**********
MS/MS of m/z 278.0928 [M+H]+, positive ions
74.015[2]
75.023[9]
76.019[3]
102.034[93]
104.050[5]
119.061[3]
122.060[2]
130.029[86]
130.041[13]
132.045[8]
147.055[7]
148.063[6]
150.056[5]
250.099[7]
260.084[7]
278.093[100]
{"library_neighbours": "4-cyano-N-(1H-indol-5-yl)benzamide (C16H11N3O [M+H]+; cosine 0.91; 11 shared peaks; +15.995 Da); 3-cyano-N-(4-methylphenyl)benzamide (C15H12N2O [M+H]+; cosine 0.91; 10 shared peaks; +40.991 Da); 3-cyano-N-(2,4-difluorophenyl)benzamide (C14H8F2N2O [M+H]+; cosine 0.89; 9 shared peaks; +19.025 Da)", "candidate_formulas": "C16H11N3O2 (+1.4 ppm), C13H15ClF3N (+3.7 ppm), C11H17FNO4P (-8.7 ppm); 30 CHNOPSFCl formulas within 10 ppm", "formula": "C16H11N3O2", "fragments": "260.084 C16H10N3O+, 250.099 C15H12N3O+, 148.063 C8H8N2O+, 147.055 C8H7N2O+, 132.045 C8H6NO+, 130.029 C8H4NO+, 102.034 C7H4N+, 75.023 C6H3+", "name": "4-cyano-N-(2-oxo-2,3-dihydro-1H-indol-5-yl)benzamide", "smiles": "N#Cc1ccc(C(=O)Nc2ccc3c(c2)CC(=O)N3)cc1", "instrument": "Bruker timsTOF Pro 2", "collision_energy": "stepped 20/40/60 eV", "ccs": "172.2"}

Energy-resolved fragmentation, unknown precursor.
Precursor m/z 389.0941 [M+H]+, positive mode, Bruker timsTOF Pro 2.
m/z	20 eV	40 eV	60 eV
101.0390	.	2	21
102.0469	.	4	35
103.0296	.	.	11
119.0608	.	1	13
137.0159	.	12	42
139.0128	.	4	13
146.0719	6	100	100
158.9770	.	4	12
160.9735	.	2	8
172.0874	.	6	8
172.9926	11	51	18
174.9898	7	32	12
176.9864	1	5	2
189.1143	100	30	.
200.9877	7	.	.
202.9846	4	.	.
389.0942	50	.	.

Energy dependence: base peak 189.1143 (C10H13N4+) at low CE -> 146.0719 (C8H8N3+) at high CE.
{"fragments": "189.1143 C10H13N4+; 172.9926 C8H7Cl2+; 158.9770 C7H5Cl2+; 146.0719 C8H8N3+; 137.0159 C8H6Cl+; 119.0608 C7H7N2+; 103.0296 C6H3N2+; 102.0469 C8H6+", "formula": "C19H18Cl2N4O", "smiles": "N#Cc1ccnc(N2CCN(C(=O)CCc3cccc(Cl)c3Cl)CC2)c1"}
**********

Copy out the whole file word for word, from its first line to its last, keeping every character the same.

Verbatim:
MS/MS of m/z 278.0928 [M+H]+, positive ions
74.015[2]
75.023[9]
76.019[3]
102.034[93]
104.050[5]
119.061[3]
122.060[2]
130.029[86]
130.041[13]
132.045[8]
147.055[7]
148.063[6]
150.056[5]
250.099[7]
260.084[7]
278.093[100]
{"library_neighbours": "4-cyano-N-(1H-indol-5-yl)benzamide (C16H11N3O [M+H]+; cosine 0.91; 11 shared peaks; +15.995 Da); 3-cyano-N-(4-methylphenyl)benzamide (C15H12N2O [M+H]+; cosine 0.91; 10 shared peaks; +40.991 Da); 3-cyano-N-(2,4-difluorophenyl)benzamide (C14H8F2N2O [M+H]+; cosine 0.89; 9 shared peaks; +19.025 Da)", "candidate_formulas": "C16H11N3O2 (+1.4 ppm), C13H15ClF3N (+3.7 ppm), C11H17FNO4P (-8.7 ppm); 30 CHNOPSFCl formulas within 10 ppm", "formula": "C16H11N3O2", "fragments": "260.084 C16H10N3O+, 250.099 C15H12N3O+, 148.063 C8H8N2O+, 147.055 C8H7N2O+, 132.045 C8H6NO+, 130.029 C8H4NO+, 102.034 C7H4N+, 75.023 C6H3+", "name": "4-cyano-N-(2-oxo-2,3-dihydro-1H-indol-5-yl)benzamide", "smiles": "N#Cc1ccc(C(=O)Nc2ccc3c(c2)CC(=O)N3)cc1", "instrument": "Bruker timsTOF Pro 2", "collision_energy": "stepped 20/40/60 eV", "ccs": "172.2"}

Energy-resolved fragmentation, unknown precursor.
Precursor m/z 389.0941 [M+H]+, positive mode, Bruker timsTOF Pro 2.
m/z	20 eV	40 eV	60 eV
101.0390	.	2	21
102.0469	.	4	35
103.0296	.	.	11
119.0608	.	1	13
137.0159	.	12	42
139.0128	.	4	13
146.0719	6	100	100
158.9770	.	4	12
160.9735	.	2	8
172.0874	.	6	8
172.9926	11	51	18
174.9898	7	32	12
176.9864	1	5	2
189.1143	100	30	.
200.9877	7	.	.
202.9846	4	.	.
389.0942	50	.	.

Energy dependence: base peak 189.1143 (C10H13N4+) at low CE -> 146.0719 (C8H8N3+) at high CE.
{"fragments": "189.1143 C10H13N4+; 172.9926 C8H7Cl2+; 158.9770 C7H5Cl2+; 146.0719 C8H8N3+; 137.0159 C8H6Cl+; 119.0608 C7H7N2+; 103.0296 C6H3N2+; 102.0469 C8H6+", "formula": "C19H18Cl2N4O", "smiles": "N#Cc1ccnc(N2CCN(C(=O)CCc3cccc(Cl)c3Cl)CC2)c1"}